Best Books of 2017: Alex’s Picks
Author Ayelet Waldman has endured struggles with neuroses, depression, and chronic pain, so naturally she turned to LSD. A Really Good Day is the nonfiction chronicle of her “microdosing” experiments; every three days she consumes one tenth of the quantity required for a typical trip. While not hallucinatory, the positive effects of this regimen are eye opening, and Waldman is laudably brave to reveal the inner mechanics of her own psyche and personal relationships, demonstrating how they evolve throughout the course of the experiment. Though presented in the form of a daily log, the reading is never tedious as Waldman fantastically integrates anecdotes and mini-essays totally pertinent to the task at hand. Though she’d never claim LSD to be a miracle drug, the benefits are abundant and the book gradually becomes a measured presentation on how responsible use of various drugs has the potential for far more good than harm. Kudos to any high school health teachers brave enough to make this assigned reading. A full review can be read here.
Don DeLillo fans take notice: Alex Gilvarry’s Eastman Was Here is up your alley and then some, but with enough of its own merits to shine. The titular character is an author/journalist in NYC’s early 1970s, but nothing in his resume has quite matched his crowning literary achievement over two decades prior. With his marriage on the brink of collapse, he accepts an opportunity to cover the war in Vietnam, and through the guise of a slightly unreliable narrator we come to understand his questionable degree of courage and integrity. Despite this, he never manages to lose his likability, and though Eastman Was Here isn’t a laugh-fest, it is indeed an intense, darkly funny portrait of a struggle for relevance while resisting one’s baser impulses. A full review can be read here.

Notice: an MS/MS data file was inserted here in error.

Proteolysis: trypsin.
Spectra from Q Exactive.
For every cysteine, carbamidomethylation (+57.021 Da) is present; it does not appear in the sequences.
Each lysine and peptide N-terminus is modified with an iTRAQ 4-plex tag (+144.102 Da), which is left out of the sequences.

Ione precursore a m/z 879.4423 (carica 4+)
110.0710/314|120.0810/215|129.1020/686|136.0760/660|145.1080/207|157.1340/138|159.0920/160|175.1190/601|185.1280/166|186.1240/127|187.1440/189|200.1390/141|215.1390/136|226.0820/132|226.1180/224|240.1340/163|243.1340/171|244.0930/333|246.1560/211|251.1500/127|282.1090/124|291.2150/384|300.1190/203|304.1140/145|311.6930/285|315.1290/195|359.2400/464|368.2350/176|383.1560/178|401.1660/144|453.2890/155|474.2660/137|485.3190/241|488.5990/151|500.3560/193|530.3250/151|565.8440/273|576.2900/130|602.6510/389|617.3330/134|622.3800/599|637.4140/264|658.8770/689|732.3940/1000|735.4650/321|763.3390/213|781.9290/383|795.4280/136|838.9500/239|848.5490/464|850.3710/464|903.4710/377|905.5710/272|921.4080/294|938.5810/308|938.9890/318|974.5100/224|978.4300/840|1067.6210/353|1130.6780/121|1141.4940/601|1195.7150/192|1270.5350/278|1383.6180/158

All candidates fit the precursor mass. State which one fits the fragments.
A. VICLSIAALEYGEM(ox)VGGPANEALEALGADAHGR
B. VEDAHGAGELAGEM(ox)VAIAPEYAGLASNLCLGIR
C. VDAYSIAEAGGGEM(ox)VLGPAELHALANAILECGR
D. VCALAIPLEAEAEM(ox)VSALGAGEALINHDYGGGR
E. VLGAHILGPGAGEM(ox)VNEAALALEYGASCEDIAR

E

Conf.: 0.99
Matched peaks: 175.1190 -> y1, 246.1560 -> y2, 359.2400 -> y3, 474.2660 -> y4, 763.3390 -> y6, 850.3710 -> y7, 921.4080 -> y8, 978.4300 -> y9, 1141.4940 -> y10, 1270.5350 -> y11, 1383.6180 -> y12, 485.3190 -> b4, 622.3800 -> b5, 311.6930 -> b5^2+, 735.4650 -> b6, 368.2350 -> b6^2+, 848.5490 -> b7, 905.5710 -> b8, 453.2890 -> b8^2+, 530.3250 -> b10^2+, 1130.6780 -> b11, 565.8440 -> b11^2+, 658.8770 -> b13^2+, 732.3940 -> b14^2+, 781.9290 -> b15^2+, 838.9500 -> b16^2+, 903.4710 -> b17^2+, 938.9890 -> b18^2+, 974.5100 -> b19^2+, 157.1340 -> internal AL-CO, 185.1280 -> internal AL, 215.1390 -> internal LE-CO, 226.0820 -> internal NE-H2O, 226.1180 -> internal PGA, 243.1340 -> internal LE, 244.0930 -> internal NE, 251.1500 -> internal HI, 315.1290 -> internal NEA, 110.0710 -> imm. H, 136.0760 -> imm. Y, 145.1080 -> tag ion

The two runners-up are excellent, but South Pole Station wins by a considerable margin. Ashley Shelby’s debut novel follows 30-year-old Cooper (a woman, for the record), who earns a grant to reside at the Antarctic’s only community, populated by scientists, artists, and culinary staff, all of whom get their due attention throughout. When seemingly peripheral characters get their own sections, they never feel like digressions and speak to what a living, breathing world Shelby presents, a beacon of life in the coldest known middle-of-nowhere. Cosmology, climate change, artistry, politics and love are all brilliantly intertwined in the best 2017 entry to make it to my desk. A full review can be read here.